Sunday, January 24, 2016


This is a sort of follow on to the previous post.

A theme enjoyed by the camera enthusiast in this digital age is the various ways in which metadata can be generated and added to a picture. The amateurs have been heard to complain about Nikon's so-called "solutions" to GPS tagging photos. We want to automatically add copyright data, lens data, settings and so on of course. Time and date are a given. It is not entirely clear what the actual value of attaching a bunch of extra data to your picture actually is.

In any case, we have Who, Where, and When. All we need are Why and What.

The stuff you can glean from a photographer's social media pictures, without even looking at the pictures, is pretty amazing. You can make a guess as to where he lives, and where he travels. You can probably tell what hours he keeps. You can estimate his economic status. You can estimate his habits.

A modern camera together with social medias, or photo sharing, amounts to voluntarily carrying a tracking device which the darkest spooks in government could hardly have imagined in their wildest dreams.

Chuck in some basic image analysis, facial recognition and whatnot and we're really on to something.

This sort of thing can obviously be used for good. I've rattled on about using this sort of thing to manage the vast wads of photos which infest our lives. It can, equally obviously, be used for ill. We, the rank and file, the vast majority of the relatively innocent citizens, rarely benefit from increased government awareness of us. We likewise benefit little from increasingly targeted advertising.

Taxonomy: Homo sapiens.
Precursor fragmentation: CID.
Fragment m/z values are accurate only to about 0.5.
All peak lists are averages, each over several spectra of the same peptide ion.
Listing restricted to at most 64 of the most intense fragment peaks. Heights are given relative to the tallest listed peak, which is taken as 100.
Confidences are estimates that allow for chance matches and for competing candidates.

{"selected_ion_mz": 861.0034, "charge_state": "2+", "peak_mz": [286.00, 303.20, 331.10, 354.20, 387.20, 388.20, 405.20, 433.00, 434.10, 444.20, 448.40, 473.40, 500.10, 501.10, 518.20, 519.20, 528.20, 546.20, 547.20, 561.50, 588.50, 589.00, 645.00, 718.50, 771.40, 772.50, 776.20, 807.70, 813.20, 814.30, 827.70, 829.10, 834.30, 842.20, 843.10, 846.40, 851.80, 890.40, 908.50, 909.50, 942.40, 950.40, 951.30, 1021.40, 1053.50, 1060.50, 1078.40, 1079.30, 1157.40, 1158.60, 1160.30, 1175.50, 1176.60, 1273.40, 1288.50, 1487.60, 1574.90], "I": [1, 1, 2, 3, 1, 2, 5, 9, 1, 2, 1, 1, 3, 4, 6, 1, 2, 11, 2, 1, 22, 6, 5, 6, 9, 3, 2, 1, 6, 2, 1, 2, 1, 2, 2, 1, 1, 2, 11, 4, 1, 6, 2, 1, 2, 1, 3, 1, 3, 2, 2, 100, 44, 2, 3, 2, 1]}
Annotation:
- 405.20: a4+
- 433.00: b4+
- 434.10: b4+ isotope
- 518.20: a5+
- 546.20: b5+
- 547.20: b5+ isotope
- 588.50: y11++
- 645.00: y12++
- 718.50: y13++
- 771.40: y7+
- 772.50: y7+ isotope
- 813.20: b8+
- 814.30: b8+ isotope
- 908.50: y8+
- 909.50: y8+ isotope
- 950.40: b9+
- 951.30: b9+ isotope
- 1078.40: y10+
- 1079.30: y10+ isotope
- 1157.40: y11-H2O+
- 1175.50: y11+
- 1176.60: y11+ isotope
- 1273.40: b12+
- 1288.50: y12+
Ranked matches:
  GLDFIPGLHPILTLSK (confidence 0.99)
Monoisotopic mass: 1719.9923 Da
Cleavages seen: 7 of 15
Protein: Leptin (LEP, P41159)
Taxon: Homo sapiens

I find it amusing and downright weird that Lightroom, apparently, lets you figure out what focal lengths you use most by, I dunno, doing something with catalogs or something and sorting somehow? Flickr would love to share with you some trend lines on popular camera models and whatnot.

Why is this stuff even interesting? We literally see articles written on flickr's latest trend data on camera model usage on Who on earth cares about this, and why? There's no use for it, it must be idle curiousity. What a strange thing to be curious about. And why are we willing to, en masse, trade vast swathes of privacy to scratch this particular pointless itch?

One almost begins to suspect a plot, before one remembers what incompetent dolts most plotters are.

1 comment:

  1. There seems to be a good correlation between democracy and protection of private life. All totalitarian regimes in history have spied on their citizens.